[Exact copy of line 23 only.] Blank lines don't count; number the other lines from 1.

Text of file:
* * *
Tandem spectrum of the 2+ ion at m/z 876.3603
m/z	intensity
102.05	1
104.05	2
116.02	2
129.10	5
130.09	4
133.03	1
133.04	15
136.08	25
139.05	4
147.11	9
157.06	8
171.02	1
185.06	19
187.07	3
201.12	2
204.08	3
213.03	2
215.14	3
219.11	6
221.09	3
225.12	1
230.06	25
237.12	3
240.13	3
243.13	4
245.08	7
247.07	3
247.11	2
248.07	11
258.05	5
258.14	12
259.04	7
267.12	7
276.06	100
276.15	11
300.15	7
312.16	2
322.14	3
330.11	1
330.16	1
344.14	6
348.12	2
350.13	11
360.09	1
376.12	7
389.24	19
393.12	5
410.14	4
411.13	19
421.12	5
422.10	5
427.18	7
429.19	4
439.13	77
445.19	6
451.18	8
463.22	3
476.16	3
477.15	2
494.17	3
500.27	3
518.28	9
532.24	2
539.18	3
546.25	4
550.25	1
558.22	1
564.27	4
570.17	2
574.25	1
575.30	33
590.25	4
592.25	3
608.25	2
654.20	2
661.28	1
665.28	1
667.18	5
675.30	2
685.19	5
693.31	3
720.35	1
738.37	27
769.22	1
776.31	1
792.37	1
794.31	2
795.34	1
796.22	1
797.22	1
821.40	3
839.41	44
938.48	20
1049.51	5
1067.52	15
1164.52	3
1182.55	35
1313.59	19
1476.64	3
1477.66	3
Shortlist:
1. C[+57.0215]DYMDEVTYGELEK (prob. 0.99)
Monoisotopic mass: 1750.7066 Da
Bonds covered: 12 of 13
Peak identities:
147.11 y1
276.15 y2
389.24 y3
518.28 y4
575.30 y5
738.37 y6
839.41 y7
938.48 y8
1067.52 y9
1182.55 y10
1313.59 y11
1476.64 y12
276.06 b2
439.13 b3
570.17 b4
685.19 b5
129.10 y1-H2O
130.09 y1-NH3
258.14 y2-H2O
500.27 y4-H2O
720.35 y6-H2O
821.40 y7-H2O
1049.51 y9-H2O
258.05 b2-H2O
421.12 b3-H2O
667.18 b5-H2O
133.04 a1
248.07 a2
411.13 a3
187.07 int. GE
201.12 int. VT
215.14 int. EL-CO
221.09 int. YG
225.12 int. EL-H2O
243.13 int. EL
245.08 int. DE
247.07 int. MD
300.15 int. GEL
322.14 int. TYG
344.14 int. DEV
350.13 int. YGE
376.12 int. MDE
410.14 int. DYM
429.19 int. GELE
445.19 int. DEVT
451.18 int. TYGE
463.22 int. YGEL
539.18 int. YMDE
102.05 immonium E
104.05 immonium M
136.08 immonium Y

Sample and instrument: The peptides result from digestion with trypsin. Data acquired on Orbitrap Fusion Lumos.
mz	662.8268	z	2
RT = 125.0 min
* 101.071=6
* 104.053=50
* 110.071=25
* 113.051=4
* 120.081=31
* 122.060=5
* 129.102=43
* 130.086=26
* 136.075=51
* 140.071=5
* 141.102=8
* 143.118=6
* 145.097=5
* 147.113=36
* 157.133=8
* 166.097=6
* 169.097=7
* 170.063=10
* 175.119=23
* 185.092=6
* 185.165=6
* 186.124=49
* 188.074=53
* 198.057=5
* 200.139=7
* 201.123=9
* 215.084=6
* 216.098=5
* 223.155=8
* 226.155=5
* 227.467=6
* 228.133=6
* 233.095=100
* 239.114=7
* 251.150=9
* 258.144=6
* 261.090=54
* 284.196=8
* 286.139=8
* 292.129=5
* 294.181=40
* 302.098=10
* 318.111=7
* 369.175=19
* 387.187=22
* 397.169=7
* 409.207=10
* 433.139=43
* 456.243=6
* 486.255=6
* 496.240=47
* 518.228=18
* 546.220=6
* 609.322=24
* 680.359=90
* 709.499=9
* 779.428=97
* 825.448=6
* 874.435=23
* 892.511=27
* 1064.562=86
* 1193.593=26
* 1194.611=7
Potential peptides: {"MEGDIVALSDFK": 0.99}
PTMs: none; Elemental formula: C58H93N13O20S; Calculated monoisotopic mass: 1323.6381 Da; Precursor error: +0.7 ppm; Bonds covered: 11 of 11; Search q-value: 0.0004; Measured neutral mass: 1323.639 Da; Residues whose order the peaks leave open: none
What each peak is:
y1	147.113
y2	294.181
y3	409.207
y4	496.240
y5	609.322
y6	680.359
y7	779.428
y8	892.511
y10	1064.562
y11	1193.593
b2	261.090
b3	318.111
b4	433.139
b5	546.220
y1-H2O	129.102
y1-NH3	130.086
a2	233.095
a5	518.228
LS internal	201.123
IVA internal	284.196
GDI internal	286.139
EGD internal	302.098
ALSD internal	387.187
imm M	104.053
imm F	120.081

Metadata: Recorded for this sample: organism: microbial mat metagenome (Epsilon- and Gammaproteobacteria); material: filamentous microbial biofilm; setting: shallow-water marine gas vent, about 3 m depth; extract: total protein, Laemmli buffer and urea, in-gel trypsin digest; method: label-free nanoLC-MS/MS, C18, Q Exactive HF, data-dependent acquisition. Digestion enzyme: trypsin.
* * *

225.12	1